Suicide Can't Be Ruled Out in Death of Kimberly Vaughn, Pathologist Says
Dr. Larry Blum said the Oswego mother had a "toxic" level of an antidepressant in her system at the time of her death; her children were killed by a gun fired less than two feet away.
The two Vaughn sisters, 12-year-old Abigayle and 11-year-old Cassandra, were sitting side-by-side in the back seat of the family's SUV when someone fired bullets into each of their heads and torsos, a forensic pathologist testified Wednesday.
Their brother, 8-year-old Blake, was shot in the head and under the arm -- the latter likely the result of him raising his arm in a defensive motion, Dr. Larry Blum said.
The murderer is either their father, Christopher, eager to shed his boring suburban existence for a life in the Canadian wild, or their mother, Kimberly, suicidal over her crumbling marriage and perhaps under the influence of a "toxic" level of an antidepressant drug.
But Blum helped bolster the defense's case that Kimberly Vaughn is the actual culprit by acknowledging the gun shot fired into her brain from below her chin could have been self-inflicted.
Blum also testified that Vaughn had more than 500 mg of nortriptyline in her blood at the time of her death, when the daily maximum dosage is 150 to 200 mg. Side effects for the drug, typically used as an antidepressant, include the potential for suicidal thoughts, especially in children, young adults and adults under the age 24.
Earlier testimony indicated that Vaughn, 32 at the time of her death, had been prescribed the drug to treat migraine headaches.
Blum was not the pathologist who did the autopsies in 2007, but was called by prosecutors to review the work done by Dr. Bryan Mitchell, who died in 2010, and to testify about the findings.
Given the "stippling" -- small dot-like injuries created by gun powder and other debris released when a gun is fired -- near the head wounds and some of the body wounds, Blum said he believed the gun was no further than 18 to 24 inches away from each child before being fired.
While the head wounds likely killed all three, the secondary shot in the torsos contributed to their deaths, he said.
As for Kimberly Vaughn, her head injury would have almost immediately "incapacitated" her and death would have followed quickly, Blum said.
Blum and Mitchell were required to determine the cause of death -- in this case, gun shot injuries -- but they were not required to identify the "manner" of death. That is the purview of the Will County coroner, who can declare it natural, homicide, suicide, accident or undetermined.
Despite that, Blum said he could offer his opinion.
"Based on what I know ... I cannot rule out suicide," he said.
Prosecutors, anticipating attorney George Lenard's plan to paint Kimberly Vaughn as suicidal, have had several friends and family members testify in the last three weeks about Vaughn's approach to motherhood and her demeanor in the days prior to her death.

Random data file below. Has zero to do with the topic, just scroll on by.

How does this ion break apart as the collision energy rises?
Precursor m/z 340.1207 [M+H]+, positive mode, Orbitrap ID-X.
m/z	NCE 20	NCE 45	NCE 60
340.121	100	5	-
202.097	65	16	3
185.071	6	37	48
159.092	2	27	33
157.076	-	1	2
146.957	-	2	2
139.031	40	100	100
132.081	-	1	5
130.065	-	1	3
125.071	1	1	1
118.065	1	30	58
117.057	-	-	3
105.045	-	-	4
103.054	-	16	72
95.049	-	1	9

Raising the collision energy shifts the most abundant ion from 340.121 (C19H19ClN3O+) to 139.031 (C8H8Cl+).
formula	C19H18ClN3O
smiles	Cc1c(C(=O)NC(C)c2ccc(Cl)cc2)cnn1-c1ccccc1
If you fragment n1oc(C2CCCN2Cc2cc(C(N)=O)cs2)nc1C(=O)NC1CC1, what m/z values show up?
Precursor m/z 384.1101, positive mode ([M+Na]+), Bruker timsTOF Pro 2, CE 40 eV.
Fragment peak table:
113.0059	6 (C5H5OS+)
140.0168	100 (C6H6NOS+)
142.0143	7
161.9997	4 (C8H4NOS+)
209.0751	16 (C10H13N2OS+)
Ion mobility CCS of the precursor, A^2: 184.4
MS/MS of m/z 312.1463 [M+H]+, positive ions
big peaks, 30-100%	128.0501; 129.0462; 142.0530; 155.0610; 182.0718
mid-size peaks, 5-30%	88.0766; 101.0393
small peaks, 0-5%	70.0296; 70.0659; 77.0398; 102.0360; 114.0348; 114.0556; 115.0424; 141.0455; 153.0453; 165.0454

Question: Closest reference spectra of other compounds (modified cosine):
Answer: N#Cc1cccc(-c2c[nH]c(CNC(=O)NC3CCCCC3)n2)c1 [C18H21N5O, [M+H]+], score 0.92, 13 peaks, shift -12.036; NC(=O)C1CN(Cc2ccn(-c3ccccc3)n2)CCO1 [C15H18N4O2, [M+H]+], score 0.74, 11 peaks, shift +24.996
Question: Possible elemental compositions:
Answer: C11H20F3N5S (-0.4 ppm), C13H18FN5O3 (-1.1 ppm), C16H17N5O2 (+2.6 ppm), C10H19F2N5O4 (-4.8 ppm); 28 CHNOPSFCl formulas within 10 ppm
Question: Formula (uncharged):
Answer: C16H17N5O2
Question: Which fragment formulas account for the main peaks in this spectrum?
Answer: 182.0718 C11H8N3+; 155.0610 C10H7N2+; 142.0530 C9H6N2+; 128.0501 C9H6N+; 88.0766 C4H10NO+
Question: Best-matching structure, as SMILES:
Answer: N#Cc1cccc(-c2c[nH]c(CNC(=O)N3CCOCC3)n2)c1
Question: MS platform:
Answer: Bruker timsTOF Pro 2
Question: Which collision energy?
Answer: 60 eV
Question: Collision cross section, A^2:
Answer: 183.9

"She was a very friendly, outgoing, bubbly personality," said Reina Carrasco, who met Vaughn when they started working at their Oswego subdivision's clubhouse about two months before the shooting.
Carrasco said they became fast friends, seeing each other three or four times a week, in part because their youngest and oldest children were the same age.
Vaughn was the kind of mother who got in the pool and played with her children rather than watching from the sidelines, she said, and she would help them do homework when they'd drop by to see her at the clubhouse.
Anthony Bridges, who also worked at the clubhouse, had similar memories.
"She was a very lovely mother," said Bridges, who recalled her constantly checking on her kids when they were in the pool. "I thought she was an outgoing person, always looking forward to expanding her career and making things better for her children."
But he also remembers one discussion they had about her career goals in which she told him she might join her husband in a private investigation business once she completed her college degree. The only thing holding her back was having to have a weapon.
"She wasn't very comfortable with guns," he said. "She didn't think they were the right way to resolve a situation."
Friend Alyson Mals, who worked for the development company that sold the Vaughns their house, recalled Kimberly Vaughn dropping by the sales office to talk, sometimes for hours at a time. Vaughn helped counsel Mals as she went through a broken engagement, recalling in an email the turmoil that surrounded her own wedding 13 years earlier, in part because Vaughn was pregnant when she wed.
But she also acknowledged that Vaughn seemed "bored" to her, and maybe a little lonely because her husband traveled so much for work.
That said, Vaughn never spoke ill of her husband, said Lynda Vena, whom Vaughn befriended after she started going to Vena's hair salon in September 2006.
"She felt bad that he had to work so much," Vena said. "Kim more or less idolized him."
Here are the stories from the previous days of testimony: